Retirement Savings Plans,For Plan Sponsors,Custom

The Road to Pension Reform

May 6, 2021

House Ways and Means Committee Passes SECURE 2.0 By Unanimous Voice Vote

As we’ve previously reported, the prospects for additional pension reform building on the SECURE Act from 2019  remain strong.  Recently, ICMA-RC sent letters voicing support for passage of the leading comprehensive retirement savings reform bills (often referred to as “SECURE 2.0”) authored by House Ways and Means Committee Chairman Richard Neal (D-MA) and Ranking Member Kevin Brady (R-TX) as well as Senate Finance Committee members Senator Ben Cardin (D-MD) and Rob Portman (R-OH).   ICMA-RC specially noted our support for the enhancements to 457 plans as well as the expansion of collective investment trust to 403(b) plans.

On May 5, 2021, the House Committee on Ways and Means advanced the bipartisan “Securing a Strong Retirement Act of 2021” in a unanimous voice vote.  It now moves to the full House for consideration which could occur later this summer.

While many of the provisions apply only to ERISA plans, governmental plans often follow ERISA provisions as a best practice. We’ve summarized those major provisions of the proposed pension bill impacting governmental and nonprofit employers and employees below:

  • Eliminates the 457(b) “first day of the month” requirement
  • Modifies Required Minimum Distribution (RMD) rules
    • Increases starting age
      • From 72 to 73 in 2022
      • From 73 to 74 in 2029
      • From 74 to 75 in 2032
    • Reduces excise tax for RMD failures
    • Removes RMD barriers for certain types of annuities
  • Allows matching contributions in a DC plan for student loan repayments
  • Allows 403(b) plans to invest in Collective Investment Trusts
  • Allows for 403(b) multiple employer plans
  • Modifies catch-up contributions rules
    • Retirement plan catch-up contributions must be made on a Roth basis
    • Increases catch-up contribution limit to $10,000 for individuals who have attained age 62 but have not turned 65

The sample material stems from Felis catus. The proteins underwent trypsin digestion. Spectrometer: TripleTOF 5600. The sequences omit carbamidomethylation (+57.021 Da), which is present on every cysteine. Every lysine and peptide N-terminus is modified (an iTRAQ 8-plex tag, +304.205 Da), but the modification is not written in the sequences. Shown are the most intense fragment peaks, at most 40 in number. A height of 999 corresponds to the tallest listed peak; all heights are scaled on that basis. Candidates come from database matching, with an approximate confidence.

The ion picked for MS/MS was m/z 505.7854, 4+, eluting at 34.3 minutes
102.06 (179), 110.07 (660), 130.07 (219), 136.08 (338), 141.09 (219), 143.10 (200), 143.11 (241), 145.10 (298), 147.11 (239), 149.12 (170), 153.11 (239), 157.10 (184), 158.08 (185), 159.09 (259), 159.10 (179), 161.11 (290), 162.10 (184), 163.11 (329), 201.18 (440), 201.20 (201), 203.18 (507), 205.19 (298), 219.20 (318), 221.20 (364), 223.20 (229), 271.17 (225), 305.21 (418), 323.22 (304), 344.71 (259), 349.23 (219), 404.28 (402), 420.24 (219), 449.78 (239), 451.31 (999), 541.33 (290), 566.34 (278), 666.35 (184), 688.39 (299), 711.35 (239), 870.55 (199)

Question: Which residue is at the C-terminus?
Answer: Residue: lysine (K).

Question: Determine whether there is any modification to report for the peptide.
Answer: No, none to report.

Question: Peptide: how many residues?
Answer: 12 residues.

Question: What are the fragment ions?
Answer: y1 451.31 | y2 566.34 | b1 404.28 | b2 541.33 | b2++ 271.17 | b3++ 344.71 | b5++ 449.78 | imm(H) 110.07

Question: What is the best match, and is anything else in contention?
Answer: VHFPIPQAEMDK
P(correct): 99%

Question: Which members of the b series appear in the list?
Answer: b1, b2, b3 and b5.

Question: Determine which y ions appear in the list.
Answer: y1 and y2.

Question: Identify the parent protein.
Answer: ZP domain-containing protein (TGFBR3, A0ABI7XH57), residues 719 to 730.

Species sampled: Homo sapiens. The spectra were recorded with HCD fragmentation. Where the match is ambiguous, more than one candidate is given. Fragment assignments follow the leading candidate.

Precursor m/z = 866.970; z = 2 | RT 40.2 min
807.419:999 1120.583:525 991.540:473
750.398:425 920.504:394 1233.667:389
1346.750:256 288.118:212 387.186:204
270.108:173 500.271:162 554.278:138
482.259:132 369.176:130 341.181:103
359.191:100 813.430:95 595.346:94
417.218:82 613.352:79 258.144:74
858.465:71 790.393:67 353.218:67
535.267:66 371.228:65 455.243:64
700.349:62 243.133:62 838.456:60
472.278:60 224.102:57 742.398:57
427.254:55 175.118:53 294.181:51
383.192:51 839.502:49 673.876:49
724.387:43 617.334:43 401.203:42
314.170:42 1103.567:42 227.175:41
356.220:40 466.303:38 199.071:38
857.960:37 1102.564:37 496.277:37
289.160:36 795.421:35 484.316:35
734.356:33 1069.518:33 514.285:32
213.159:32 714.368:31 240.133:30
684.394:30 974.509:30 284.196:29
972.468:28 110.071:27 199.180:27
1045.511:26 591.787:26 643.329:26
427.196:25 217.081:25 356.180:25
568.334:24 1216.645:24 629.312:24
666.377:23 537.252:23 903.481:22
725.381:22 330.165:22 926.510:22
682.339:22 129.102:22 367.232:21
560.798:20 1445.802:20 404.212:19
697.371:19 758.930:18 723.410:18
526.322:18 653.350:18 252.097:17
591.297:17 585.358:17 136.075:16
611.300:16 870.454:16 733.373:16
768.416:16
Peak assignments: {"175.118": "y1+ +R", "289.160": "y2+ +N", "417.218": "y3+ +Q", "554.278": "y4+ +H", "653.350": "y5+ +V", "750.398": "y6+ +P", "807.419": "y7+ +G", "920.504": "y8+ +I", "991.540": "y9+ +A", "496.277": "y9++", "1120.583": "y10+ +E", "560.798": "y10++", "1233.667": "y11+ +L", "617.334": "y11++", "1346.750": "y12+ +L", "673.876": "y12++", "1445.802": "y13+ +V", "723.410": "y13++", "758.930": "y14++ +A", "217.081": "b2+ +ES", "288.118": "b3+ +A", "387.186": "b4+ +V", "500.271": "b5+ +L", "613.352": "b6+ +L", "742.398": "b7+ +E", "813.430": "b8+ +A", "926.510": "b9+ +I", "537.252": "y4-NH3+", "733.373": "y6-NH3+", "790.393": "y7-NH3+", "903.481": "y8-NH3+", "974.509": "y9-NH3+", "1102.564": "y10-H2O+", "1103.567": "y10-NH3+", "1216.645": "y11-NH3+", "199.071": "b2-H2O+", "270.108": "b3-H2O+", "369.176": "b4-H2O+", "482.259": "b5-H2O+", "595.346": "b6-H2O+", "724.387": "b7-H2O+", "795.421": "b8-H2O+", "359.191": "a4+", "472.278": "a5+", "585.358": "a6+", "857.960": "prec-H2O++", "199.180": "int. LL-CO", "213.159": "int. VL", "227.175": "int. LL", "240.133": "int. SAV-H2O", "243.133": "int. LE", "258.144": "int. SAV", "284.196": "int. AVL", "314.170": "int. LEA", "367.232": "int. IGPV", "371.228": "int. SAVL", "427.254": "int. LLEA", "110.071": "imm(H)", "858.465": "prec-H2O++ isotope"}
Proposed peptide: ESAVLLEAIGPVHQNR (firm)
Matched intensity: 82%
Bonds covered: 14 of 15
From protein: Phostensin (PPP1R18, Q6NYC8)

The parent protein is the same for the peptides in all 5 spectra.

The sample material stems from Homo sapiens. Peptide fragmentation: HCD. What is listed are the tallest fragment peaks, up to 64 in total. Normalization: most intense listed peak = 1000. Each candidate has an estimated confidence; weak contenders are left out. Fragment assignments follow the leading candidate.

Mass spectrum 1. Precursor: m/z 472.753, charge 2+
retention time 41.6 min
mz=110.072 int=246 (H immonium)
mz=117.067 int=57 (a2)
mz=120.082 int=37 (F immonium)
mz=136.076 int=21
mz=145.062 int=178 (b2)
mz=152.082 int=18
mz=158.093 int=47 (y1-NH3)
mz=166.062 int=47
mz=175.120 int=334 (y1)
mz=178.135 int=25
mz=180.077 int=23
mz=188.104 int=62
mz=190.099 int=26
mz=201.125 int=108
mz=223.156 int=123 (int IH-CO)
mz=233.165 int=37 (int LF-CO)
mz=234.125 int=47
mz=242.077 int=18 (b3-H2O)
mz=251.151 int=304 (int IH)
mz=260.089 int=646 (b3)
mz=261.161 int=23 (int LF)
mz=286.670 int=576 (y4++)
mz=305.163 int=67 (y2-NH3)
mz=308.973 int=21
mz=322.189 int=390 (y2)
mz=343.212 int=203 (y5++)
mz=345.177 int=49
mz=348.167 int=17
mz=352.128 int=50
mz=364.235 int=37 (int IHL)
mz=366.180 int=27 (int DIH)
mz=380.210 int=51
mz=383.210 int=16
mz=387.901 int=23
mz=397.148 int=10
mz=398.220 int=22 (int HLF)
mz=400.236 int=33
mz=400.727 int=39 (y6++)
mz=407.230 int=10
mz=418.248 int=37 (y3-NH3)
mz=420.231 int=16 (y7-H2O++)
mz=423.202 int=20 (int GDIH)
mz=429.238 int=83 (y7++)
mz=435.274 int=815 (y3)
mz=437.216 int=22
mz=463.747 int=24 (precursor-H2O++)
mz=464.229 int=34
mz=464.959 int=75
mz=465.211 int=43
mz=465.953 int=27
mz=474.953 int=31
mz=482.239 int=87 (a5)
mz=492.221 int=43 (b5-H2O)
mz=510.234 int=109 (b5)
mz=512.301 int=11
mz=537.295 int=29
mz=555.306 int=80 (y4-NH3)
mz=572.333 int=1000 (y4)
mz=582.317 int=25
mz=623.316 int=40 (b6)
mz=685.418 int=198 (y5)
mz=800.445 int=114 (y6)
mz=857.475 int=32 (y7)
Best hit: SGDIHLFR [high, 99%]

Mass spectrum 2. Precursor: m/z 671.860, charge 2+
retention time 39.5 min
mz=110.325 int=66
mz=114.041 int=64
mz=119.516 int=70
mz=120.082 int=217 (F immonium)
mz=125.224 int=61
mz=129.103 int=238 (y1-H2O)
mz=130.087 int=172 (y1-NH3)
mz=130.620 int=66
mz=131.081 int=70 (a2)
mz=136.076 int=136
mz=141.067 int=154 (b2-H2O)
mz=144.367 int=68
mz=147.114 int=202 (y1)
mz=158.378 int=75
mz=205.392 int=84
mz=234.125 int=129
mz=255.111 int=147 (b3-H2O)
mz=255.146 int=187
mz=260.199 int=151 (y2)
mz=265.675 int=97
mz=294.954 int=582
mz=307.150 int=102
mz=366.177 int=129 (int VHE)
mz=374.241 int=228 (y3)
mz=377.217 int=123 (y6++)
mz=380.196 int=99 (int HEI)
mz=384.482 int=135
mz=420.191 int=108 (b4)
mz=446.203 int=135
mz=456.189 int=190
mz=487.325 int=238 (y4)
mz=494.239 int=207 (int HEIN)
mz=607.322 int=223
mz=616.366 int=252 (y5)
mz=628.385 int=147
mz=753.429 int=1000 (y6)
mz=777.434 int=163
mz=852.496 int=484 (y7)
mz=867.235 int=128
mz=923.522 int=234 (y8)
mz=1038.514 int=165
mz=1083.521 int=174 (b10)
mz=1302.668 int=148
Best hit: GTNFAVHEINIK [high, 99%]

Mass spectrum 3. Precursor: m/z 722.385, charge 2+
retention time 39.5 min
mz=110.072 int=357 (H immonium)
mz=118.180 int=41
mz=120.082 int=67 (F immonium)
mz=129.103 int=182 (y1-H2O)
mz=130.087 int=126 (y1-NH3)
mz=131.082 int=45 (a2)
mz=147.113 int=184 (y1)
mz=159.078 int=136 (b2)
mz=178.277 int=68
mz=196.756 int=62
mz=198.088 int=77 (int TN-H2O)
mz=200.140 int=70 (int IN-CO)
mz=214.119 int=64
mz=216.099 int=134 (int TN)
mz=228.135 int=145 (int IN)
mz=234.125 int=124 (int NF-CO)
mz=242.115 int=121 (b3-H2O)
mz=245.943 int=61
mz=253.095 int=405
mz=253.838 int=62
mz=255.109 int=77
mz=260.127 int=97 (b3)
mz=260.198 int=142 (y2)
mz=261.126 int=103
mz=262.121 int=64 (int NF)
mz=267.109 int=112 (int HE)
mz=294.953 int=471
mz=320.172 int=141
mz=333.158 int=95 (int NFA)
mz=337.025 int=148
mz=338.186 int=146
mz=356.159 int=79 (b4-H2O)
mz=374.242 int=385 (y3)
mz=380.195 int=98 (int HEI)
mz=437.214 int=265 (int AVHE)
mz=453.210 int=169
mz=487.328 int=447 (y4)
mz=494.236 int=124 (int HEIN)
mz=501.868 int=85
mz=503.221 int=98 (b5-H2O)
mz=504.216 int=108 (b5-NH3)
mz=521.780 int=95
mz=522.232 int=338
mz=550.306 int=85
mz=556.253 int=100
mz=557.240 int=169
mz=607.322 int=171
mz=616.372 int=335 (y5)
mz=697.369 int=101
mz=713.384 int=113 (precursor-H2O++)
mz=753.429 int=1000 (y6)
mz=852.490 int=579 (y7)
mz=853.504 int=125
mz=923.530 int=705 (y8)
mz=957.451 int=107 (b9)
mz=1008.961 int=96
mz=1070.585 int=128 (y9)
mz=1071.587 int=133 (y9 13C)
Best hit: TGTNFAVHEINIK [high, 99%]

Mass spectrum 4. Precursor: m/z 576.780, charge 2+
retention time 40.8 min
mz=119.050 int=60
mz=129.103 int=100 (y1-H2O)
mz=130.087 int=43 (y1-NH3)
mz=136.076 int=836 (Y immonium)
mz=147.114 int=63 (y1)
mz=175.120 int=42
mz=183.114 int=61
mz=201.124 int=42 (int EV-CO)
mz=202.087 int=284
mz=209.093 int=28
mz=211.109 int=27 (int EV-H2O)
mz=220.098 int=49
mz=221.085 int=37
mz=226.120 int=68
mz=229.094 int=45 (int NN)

• Indexes IRA catch-up contribution amounts for inflation
  • Expansion of age 50 “qualified public safety employees” exemption to private sector firefighters.
  • Allows self-certification for hardship distributions from 401(k) and 403(b) plans
    • A similar rule is intended to apply for purposes of unforeseeable emergency distributions from governmental 457(b) plans
    • Conforms 403(b) hardship rules to 401(k) hardship rules
Additional provisions of the bill
  • Permits employee direction of matching contributions to be made on a Roth basis.
  • Reduces service requirement for plan participation in a 401(k) plan for long-term, part-time employees
  • Allows small employer financial incentives for contributing to a DC plan.;
  • Liberalizes rules applicable to deferred annuity beginning at advanced ages (known as Qualified Longevity Annuity Contracts (QLAC))
  • Allows modified performance benchmarks for target date, balanced, and other asset allocation funds
  • Expands IRA qualified charitable distribution rules
  • Defined contribution plans would no longer be required to provide notices to unenrolled participants, other than an annual reminder notice of the participant’s eligibility to participate in the plan.
  • Permits certain penalty-free withdrawals in the case of domestic abuse.
  • Would require new DC plans (with certain exceptions, such as governmental plans) to include automatic enrollment and auto-escalation features
  • Excludes from federal taxation certain disability-related pension payments for first responders
  • Allows employers additional flexibility when retirement plan overpayments are made
  • Imposes a new requirement that generally mandates participants receive one benefit statement in paper each year.
  • Provides for SECURE Act technical corrections

The Path Forward

Senators Cardin and Portman are expected to soon reintroduce their comprehensive bill, the Retirement Security and Savings Act, which will likely serve as the basis for Senate Finance Committee expected activity on retirement savings legislation in the fall.

Historically, comprehensive pension legislation is enacted as a part of broader legislative packages. As we saw with the passage of the SECURE Act in 2019, even with strong bipartisan support, it can be a long process before a bill is enacted into law.

ICMA-RC will continue to advocate for and closely monitor relevant pension reform legislation in support of enhancing retirement security for those who serve their communities. We will provide regular updates on developments as they occur. Please contact your ICMA-RC representative if you have questions.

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